Vietnam travel tips: Travel essentials Part IV
Posted by Adsystem on 16th October 2015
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Accessing the internet in Vietnam has become a great deal easier, though it is still monitored and controlled by a government fearful of this potentially subversive means of communication.

>>> Tips for visiting dalat vietnam

If you wanna travel to Vietnam but don’t know anythings about Vietnam travel, you can look at in this topic.

Internet and email

Accessing the internet in Vietnam has become a great deal easier, though it is still monitored and controlled by a government fearful of this potentially subversive means of communication. Occasionally social networking sites like Facebook have been blocked.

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There’s no problem about logging on in the major cities and tourist centres in Vietnam, where you’ll find dozens of internet cafés, while many hotels also offer internet access. Many upmarket and even some budget hotels offer wi-fi broadband access in your room – sometimes free to attract custom. Even remote regions are wired to the web these days, though the service may be slower and more expensive. Rates in the big cities currently stand at around 100đ per minute, with some places charging by the hour (about 6000đ).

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Laundry

Most top- and mid-range hotels provide a laundry service, and many budget hotels too, but rates can vary wildly, so it’s worth checking first. In the bigger cities, especially in tourist areas, you’ll find laundry shops on the street, where the rate is usually around 10,000đ per kilo.

Mail

Mail can take anything from four days to four weeks in or out of Vietnam, depending largely where you are. Services are quickest and most reliable from the major towns, where eight to ten days is the norm. Overseas postal rates are reasonable: a postcard costs 7000–8000đ, while the price of a letter is in the region of 12,000đ for the minimum weight. Express Mail Service (EMS) operates to most countries and certain destinations within Vietnam; the service cuts down delivery times substantially and the letter or parcel is automatically registered. For a minimum-weight dispatch by EMS (under 250g), you’ll pay around US$30 to the UK, US$32 to the US, US$35 to Canada and US$27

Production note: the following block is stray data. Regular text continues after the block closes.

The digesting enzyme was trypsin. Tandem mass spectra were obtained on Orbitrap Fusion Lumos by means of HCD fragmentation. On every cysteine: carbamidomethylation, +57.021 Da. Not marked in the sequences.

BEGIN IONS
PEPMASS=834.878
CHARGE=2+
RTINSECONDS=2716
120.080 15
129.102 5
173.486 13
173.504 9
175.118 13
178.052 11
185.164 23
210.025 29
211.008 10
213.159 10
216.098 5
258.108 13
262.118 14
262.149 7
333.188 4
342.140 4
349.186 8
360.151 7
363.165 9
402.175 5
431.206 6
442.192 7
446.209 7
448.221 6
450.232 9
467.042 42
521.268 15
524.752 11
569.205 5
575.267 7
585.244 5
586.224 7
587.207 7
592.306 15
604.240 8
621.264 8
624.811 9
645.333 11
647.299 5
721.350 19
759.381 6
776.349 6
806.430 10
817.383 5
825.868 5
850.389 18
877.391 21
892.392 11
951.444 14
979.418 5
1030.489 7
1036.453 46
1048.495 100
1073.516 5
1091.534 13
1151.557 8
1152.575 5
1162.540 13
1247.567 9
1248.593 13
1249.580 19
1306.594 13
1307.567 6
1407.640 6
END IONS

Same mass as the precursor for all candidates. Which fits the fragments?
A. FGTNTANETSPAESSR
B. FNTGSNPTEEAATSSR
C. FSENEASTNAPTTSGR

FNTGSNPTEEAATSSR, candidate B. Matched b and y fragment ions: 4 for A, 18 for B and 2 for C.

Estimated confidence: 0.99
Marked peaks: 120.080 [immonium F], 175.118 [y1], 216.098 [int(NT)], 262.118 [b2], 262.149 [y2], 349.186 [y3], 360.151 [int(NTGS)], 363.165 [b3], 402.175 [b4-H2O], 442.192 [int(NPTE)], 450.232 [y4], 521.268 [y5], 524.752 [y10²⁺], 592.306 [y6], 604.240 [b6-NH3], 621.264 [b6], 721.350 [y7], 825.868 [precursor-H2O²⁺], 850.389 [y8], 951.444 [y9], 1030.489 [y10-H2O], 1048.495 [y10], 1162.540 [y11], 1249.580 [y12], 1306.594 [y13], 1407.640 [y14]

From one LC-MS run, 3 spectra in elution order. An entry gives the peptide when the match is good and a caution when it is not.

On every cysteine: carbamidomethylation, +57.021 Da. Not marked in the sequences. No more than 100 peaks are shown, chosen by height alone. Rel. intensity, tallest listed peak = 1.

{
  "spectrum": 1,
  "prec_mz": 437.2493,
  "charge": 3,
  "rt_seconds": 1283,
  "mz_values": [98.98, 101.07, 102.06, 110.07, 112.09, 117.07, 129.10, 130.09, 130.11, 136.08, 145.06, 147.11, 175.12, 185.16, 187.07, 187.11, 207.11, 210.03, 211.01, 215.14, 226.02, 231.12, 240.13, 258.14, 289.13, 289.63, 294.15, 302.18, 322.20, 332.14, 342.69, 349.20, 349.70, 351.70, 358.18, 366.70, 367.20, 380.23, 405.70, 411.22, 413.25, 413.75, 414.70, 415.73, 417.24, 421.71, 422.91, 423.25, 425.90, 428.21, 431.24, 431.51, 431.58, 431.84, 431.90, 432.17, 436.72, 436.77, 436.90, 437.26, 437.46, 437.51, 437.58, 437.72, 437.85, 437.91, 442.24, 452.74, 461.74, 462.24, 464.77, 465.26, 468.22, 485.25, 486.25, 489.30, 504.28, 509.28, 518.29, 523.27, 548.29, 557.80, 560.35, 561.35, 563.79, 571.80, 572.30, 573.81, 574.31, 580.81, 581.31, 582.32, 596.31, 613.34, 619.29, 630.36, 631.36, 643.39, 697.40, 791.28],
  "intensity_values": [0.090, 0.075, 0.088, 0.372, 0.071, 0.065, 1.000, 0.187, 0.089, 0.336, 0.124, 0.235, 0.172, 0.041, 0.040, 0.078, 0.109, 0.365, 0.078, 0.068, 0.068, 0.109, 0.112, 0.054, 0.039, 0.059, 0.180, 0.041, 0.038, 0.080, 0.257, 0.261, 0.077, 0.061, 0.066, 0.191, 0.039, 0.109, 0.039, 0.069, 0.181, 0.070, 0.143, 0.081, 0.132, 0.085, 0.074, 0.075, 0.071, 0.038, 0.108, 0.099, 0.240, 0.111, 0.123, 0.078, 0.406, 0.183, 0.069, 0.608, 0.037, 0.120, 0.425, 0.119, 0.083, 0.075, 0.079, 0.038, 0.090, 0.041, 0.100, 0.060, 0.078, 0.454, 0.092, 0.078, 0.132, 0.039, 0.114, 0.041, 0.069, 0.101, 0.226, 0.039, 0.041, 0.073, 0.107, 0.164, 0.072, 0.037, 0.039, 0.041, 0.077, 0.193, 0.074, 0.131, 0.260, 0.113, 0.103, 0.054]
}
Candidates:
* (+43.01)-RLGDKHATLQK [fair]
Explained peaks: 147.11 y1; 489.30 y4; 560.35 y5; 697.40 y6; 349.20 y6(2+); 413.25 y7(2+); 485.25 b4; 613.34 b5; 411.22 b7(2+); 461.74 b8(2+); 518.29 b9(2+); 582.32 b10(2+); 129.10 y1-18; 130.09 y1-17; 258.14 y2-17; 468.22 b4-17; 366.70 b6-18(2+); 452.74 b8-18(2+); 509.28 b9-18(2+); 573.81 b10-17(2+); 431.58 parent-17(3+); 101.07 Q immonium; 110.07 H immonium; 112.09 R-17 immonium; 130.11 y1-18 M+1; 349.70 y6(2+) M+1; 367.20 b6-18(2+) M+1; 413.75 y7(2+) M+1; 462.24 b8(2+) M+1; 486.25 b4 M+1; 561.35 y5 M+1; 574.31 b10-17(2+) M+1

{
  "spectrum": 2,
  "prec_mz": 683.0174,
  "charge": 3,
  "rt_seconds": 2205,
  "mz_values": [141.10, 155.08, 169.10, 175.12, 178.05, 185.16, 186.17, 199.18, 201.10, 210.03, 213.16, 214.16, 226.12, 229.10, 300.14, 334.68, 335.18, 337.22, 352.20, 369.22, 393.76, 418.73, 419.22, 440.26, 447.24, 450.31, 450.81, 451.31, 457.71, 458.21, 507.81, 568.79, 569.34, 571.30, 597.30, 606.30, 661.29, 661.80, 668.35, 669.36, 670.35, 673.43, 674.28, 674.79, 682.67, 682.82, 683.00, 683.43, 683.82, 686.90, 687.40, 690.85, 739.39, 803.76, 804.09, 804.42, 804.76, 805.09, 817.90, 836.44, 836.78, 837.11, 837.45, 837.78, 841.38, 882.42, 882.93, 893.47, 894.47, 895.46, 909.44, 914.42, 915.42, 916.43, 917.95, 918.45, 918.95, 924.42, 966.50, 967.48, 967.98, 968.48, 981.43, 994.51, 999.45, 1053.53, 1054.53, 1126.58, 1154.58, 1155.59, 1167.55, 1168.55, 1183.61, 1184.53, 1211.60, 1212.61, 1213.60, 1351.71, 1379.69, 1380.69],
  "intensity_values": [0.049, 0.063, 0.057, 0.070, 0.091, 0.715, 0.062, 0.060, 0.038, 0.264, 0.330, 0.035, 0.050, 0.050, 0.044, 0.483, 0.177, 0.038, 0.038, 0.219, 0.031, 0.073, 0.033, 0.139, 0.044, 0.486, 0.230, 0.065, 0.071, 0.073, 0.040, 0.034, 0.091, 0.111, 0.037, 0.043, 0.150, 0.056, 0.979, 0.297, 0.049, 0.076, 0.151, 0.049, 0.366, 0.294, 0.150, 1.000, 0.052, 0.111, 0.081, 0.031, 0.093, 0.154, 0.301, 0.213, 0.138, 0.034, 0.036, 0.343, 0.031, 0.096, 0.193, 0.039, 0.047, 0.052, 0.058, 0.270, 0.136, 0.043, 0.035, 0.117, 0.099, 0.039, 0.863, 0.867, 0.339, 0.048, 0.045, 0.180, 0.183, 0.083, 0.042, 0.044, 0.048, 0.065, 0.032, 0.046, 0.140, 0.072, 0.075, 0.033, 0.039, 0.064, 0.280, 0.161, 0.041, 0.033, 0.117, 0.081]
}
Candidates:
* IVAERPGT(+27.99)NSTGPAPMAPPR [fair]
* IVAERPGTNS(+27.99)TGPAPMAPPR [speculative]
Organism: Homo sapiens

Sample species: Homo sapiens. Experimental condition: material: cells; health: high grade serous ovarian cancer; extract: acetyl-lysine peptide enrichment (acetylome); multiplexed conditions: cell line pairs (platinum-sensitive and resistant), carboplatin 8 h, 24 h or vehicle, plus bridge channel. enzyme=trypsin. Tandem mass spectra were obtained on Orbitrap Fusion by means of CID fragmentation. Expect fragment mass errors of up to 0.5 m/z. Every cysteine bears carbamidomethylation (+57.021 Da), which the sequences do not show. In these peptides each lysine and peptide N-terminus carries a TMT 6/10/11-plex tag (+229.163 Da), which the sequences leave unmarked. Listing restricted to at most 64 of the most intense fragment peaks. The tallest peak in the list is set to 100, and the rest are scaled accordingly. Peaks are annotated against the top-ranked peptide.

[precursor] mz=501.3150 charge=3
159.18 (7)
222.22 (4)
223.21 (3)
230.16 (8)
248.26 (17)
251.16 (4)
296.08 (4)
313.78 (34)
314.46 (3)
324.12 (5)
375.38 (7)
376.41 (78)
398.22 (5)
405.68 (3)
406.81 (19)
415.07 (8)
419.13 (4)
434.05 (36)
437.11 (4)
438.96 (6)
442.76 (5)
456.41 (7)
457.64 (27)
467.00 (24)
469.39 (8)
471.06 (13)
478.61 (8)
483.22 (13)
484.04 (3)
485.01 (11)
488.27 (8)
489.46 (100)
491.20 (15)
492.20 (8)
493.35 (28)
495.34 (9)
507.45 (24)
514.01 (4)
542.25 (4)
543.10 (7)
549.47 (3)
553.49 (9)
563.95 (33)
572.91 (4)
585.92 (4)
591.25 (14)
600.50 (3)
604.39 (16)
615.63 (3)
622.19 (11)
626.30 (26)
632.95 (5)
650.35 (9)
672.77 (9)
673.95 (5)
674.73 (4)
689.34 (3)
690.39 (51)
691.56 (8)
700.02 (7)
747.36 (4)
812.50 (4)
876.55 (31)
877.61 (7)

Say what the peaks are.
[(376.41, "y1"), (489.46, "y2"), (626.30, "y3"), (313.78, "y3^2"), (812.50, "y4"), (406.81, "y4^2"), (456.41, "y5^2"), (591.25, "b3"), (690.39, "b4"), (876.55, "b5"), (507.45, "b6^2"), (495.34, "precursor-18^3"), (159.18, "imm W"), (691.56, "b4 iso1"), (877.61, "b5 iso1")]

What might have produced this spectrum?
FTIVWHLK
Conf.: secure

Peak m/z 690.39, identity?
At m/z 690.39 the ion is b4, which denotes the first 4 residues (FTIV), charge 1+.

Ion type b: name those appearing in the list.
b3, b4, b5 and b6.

to Australia.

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Poste restante services are available at all main post offices. You’ll need to show your passport to collect mail and will be charged a small amount per item. Mail is held for two months before being returned. To avoid misfiling, your name should be printed clearly, with the surname in capitals and underlined, and it’s still worth checking under all your names, just in case. Have letters addressed to you c/o Poste Restante, GPO, town or city, province.

When sending parcels out of Vietnam, take everything to the post office unwrapped since it will be inspected for any customs liability and wrapped for you, and the whole process, including wrapping and customs inspection, will cost you upwards of 30,000đ. Pirated CDs and DVDs and any other suspect items will be seized. Surface mail is the cheapest option, with parcels taking between one and four months.

Receiving parcels is not such a good idea. Some parcels simply go astray; those that do make it are subject to thorough customs inspections, import duty and even confiscation of suspicious items – particularly printed matter, videos or cassettes. However, if you do need to collect a parcel, remember to take your passport.

See more: Tips for visiting danang Vietnam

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